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Table of Contents   
ORIGINAL RESEARCH  
Year : 2012  |  Volume : 23  |  Issue : 5  |  Page : 694-695
Salivary IgG assay to detect Helicobacter pylori infection in an Indian adult population


1 Department of Oral Medicine and Radiology, KSR Institute of Dental Science and Research, Tirchengode, Tamil Nadu, India
2 Department of Oral Medicine and Radiology, Dayananda Sagar College of Dental Sciences and Research, Bangalore, Karnataka, India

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Date of Submission23-Mar-2012
Date of Decision12-Jul-2012
Date of Acceptance11-Oct-2012
Date of Web Publication19-Feb-2013
 

   Abstract 

Background: Helicobacter pylori infection, the commonest chronic bacterial infection in humans, causes chronic gastritis, peptic ulcer, and possibly gastric carcinoma and lymphoma. Recently, investigators have focused on its role in the development of extra-gastrointestinal diseases with oral manifestations. H. pylori infection can be diagnosed by various methods. Of late, H. pylori IgG antibodies have been detected in saliva using enzyme-linked immunosorbent assay (ELISA). However, local validation of serological test is needed before implementing a test in different populations.
Aims: To detect anti H. pylori specific immunoglobulin G (IgG) antibodies in saliva of adult patients with gastrointestinal symptoms by ELISA, to diagnose H. pylori infection in such patients by histopathology, and to evaluate the diagnostic accuracy of the immunoassay as compared to histopathologic diagnosis.
Methods: The study included 40 adult patients with gastrointestinal symptoms suggestive of peptic ulcer disease. Saliva samples were analyzed for anti H. pylori IgG using EIAgen H. pylori IgG kit. Histopathologic diagnosis using gastric biopsy samples was the gold standard.
Results: The sensitivity and specificity of the test were 79.31% and 63.64%, respectively. The positive and negative predictive values were 85.19% and 53.85%, respectively. The accuracy of EIAgen H. pylori IgG kit for salivary detection of anti H. pylori IgG antibodies was found to be 75%.
Conclusion: EIAgen H. pylori IgG assay is a noninvasive, moderately accurate, and sensitive method for the detection of H. pylori infection in saliva. Salivary anti H. pylori IgG test prior to endoscopy is a useful screening test for seroepidemiological studies.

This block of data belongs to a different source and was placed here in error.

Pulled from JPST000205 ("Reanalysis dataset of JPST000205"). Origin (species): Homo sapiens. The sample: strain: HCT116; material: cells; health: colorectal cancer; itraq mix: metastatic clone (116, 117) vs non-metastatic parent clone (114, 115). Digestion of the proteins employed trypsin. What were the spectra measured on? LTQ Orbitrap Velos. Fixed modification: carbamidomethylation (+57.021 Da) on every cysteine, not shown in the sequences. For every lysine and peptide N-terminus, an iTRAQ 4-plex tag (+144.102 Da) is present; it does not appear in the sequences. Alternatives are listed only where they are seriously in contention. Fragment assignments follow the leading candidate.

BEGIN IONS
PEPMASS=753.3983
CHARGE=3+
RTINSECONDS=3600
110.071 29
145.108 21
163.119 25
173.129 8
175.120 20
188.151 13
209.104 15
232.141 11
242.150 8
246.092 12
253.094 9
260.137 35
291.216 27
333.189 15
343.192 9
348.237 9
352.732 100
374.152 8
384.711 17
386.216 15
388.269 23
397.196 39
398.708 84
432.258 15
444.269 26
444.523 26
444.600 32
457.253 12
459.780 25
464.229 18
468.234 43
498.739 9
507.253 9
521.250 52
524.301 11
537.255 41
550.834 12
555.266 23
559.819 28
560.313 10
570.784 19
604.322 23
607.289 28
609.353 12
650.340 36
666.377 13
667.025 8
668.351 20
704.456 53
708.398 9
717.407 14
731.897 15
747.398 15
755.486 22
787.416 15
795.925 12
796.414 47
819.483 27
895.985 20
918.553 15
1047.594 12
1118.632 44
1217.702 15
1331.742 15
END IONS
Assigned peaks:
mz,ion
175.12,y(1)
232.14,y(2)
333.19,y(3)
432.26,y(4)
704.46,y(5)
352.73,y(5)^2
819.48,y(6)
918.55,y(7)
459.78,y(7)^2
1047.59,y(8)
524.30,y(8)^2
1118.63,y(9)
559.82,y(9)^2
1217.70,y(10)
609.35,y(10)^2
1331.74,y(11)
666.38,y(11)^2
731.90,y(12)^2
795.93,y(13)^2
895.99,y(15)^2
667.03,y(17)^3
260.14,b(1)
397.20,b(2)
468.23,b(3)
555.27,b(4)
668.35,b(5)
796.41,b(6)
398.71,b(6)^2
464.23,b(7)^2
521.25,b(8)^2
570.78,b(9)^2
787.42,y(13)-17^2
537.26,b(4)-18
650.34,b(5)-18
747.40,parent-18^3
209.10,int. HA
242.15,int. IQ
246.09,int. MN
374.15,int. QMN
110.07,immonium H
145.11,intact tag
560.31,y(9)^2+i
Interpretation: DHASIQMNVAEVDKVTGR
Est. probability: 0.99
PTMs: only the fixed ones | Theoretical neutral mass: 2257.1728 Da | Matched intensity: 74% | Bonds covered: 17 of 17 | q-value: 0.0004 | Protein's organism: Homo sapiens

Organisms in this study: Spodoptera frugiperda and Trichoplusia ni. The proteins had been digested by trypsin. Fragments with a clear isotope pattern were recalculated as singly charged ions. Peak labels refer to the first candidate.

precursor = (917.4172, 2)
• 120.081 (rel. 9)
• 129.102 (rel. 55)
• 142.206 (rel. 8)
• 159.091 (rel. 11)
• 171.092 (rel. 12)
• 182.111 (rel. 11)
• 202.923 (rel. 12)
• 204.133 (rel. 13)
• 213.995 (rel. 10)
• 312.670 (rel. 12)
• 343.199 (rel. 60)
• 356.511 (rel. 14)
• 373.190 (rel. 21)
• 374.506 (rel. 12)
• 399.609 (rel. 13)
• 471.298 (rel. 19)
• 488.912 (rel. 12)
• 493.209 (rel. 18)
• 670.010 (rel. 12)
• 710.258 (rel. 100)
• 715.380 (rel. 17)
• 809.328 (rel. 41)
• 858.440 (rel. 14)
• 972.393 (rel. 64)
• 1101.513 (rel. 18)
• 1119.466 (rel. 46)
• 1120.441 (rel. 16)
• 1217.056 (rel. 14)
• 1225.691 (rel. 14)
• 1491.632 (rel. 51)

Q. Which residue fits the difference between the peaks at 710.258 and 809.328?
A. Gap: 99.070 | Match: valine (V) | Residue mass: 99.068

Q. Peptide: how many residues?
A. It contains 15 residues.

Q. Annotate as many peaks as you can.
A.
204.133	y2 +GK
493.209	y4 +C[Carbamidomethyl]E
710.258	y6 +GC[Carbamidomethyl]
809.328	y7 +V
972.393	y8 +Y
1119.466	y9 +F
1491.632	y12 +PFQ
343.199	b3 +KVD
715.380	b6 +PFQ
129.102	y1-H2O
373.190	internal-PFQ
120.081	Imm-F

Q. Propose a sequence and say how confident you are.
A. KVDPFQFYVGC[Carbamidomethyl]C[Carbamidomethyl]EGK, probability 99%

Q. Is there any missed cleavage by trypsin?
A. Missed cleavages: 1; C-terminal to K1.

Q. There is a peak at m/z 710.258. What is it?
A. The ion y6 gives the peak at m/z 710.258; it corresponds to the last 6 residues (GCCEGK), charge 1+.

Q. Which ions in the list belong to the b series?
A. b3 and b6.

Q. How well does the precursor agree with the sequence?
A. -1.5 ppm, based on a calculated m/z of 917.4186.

Keywords: endoscopy, Helicobacter pylori, histopathology, IgG, saliva

How to cite this article:
Krishnaswamy RT, David CM, Govindaiah S, Krishnaprasad RB, Jogigowda SC. Salivary IgG assay to detect Helicobacter pylori infection in an Indian adult population. Indian J Dent Res 2012;23:694-5

How to cite this URL:
Krishnaswamy RT, David CM, Govindaiah S, Krishnaprasad RB, Jogigowda SC. Salivary IgG assay to detect Helicobacter pylori infection in an Indian adult population. Indian J Dent Res [serial online] 2012 [cited 2019 Nov 13];23:694-5. Available from: http://www.ijdr.in/text.asp?2012/23/5/694/107416
Helicobacter pylori infection, the commonest chronic bacterial infection in humans, is the major cause of chronic gastritis, peptic ulcer, and possibly gastric carcinoma and lymphoma. [1] Serum immunoglobulin response to the infection is an important determinant of gastric mucosal damage [2] and remains high for months or years unless the infection is treated. Even after eradication of the bacteria, their levels decrease but immunoglobulin G (IgG) does not disappear. Salivary IgG is secreted during the serum immune response, and the levels parallel that of circulatory IgG levels. [3]

Though the definitive diagnosis of H. pylori infection has been based primarily on the isolation of the bacterium in culture or its detection in histological sections of gastric biopsy specimens obtained at endoscopy, [4] they are invasive and expensive. Studies [3],[5],[6],[7] have detected salivary H. pylori IgG antibodies by enzyme-linked immunosorbent assay (ELISA) and have indicated that such a test is moderately accurate. Saliva offers advantages over serum since its collection is easy, noninvasive, and less hazardous, and there is a greatly reduced risk of blood-borne infections. [4] In children, tests based on the detection of antibodies (IgG, IgA) against H. pylori in serum, whole blood, urine, and saliva are not reliable for use in the clinical setting because the sensitivity and specificity for detection of antibodies in them vary widely. [8] In this study on Indian population, we have evaluated the accuracy of EIAgen H. pylori IgG ELISA kit for determination of anti H. pylori IgG in saliva in adults in comparison with histopathology of gastric biopsy samples.


   Materials and Methods Top